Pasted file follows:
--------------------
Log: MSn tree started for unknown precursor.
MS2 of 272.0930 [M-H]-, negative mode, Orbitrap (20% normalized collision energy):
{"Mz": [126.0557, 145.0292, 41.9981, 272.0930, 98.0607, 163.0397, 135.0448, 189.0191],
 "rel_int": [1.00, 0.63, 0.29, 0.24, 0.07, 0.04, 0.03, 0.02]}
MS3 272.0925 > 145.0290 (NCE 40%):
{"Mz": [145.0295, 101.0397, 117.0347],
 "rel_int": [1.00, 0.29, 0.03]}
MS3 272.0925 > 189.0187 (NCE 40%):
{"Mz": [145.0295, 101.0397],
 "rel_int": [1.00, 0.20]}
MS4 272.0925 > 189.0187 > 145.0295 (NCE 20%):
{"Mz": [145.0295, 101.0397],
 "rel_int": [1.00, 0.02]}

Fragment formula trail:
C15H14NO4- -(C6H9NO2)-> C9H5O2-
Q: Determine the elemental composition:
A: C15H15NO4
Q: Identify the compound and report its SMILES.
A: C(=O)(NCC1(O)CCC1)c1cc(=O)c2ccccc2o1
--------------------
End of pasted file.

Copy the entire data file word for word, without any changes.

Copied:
Log: MSn tree started for unknown precursor.
MS2 of 272.0930 [M-H]-, negative mode, Orbitrap (20% normalized collision energy):
{"Mz": [126.0557, 145.0292, 41.9981, 272.0930, 98.0607, 163.0397, 135.0448, 189.0191],
 "rel_int": [1.00, 0.63, 0.29, 0.24, 0.07, 0.04, 0.03, 0.02]}
MS3 272.0925 > 145.0290 (NCE 40%):
{"Mz": [145.0295, 101.0397, 117.0347],
 "rel_int": [1.00, 0.29, 0.03]}
MS3 272.0925 > 189.0187 (NCE 40%):
{"Mz": [145.0295, 101.0397],
 "rel_int": [1.00, 0.20]}
MS4 272.0925 > 189.0187 > 145.0295 (NCE 20%):
{"Mz": [145.0295, 101.0397],
 "rel_int": [1.00, 0.02]}

Fragment formula trail:
C15H14NO4- -(C6H9NO2)-> C9H5O2-
Q: Determine the elemental composition:
A: C15H15NO4
Q: Identify the compound and report its SMILES.
A: C(=O)(NCC1(O)CCC1)c1cc(=O)c2ccccc2o1